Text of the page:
TAMPA — A tentative agreement reached Tuesday between the teachers union and the school district keeps the number of days when school lets out early next year at 15 — the same as before.
But some parents want none at all and say they won't stop until they prevail.
About 50 parents gathered at the Old Hyde Park Art Center on Tuesday night to express their anger and pepper school officials, board members and candidates with questions.
"Half-days break into a child's educational time," said Jamie Blumenthal, a mother of two elementary school kids. "Kids need to be in school five full days a week."
Blumenthal and her husband, Russell Blumenthal, organized the town hall meeting after a Facebook page they started opposed to early release days earned more than 1,000 fans in just a few weeks. Blumenthal said she hoped the meeting would open communication between parents and the schools.
"We deserve answers, and we deserve a conversation," she said.
Most parents demanded to know why early release days exist and how they can be done away with.
The answers were not so clear.
There to try to provide them were School Board member and candidate for District 2 Candy Olson; candidates for District 6 Sally Harris and Benjamin Fink; Danny Alvarez as a representative for candidate for District 2 Frank Hernandez; and school district spokesman Stephen Hegarty.
After the meeting, David Pogorilich of Temple Terrace said he felt his voice had been heard but wasn't sure if anything would come of it.
Russell Blumenthal said the battle wasn't over. He is planning to get parents to show up at the next School Board meeting Tuesday, he said.
There is still time to change the upcoming schedule, he said.
The contract must be ratified by the union's members and then the School Board must approve it before it takes effect.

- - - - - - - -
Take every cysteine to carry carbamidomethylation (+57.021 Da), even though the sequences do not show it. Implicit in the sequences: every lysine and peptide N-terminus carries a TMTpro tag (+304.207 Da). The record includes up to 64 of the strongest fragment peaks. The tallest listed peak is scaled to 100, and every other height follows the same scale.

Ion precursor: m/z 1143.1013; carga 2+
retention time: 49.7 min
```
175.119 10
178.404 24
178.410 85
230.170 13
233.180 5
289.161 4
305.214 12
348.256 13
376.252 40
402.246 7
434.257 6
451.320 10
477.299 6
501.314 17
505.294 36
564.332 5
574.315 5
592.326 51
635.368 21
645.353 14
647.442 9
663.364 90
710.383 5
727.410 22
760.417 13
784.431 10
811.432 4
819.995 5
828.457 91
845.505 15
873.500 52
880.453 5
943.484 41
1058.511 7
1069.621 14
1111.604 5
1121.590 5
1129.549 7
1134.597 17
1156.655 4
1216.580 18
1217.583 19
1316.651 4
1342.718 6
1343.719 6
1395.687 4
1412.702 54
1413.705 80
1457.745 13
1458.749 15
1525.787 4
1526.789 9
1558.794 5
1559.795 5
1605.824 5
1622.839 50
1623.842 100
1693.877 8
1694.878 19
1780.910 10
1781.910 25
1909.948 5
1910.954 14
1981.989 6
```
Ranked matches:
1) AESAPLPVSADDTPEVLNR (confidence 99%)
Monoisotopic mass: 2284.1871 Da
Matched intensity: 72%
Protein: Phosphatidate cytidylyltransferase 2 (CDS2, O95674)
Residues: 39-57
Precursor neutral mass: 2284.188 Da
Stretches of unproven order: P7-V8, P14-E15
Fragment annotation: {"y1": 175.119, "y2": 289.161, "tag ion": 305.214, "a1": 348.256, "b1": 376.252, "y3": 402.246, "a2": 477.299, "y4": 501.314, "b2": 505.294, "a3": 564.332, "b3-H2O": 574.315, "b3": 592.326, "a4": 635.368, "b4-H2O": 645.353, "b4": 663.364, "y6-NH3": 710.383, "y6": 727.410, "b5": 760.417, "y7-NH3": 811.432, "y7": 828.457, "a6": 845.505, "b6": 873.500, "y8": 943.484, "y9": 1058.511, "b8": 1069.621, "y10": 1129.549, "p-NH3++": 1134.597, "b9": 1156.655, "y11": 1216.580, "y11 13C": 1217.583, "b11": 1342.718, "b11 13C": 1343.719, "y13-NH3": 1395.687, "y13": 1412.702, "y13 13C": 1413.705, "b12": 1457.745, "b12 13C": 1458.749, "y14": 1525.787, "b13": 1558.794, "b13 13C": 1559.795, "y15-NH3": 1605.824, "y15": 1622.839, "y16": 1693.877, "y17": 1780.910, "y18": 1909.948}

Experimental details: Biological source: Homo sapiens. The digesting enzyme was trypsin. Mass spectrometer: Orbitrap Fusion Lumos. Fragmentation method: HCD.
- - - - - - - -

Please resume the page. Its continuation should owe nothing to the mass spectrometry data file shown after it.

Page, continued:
It has to be accepted or rejected as a whole, though, including salary increase, health insurance and other issues.
Early release days began in Hillsborough County in 2008 with one Wednesday per month in an effort to provide more teacher planning time.
In 2009, five more early release days were added as a compromise with the union's request for weekly ones.
Also included in the tentative deal made Tuesday are 2 percent step increases on the salary scale for teachers, with those at the top of the scale getting $1,000, said Nick Whitman, executive director of the Hillsborough Classroom Teachers Association.
Like last year, the tentative contract calls for students to be off during the week of Thanksgiving.
There would also be a four-day weekend near the end of March, Whitman said.
A separate addendum spells out changes caused by an education reform grant from the Bill & Melinda Gates Foundation, he said.
"We had already discussed everything but it all had to be put in ways that would fit the contract," Whitman said.
A tentative contract agreement was also reached Tuesday for eligible noninstructional employees such as bus drivers and custodians.
It includes a 2 percent step increase similar to the one for teachers, schools spokesman Hegarty said.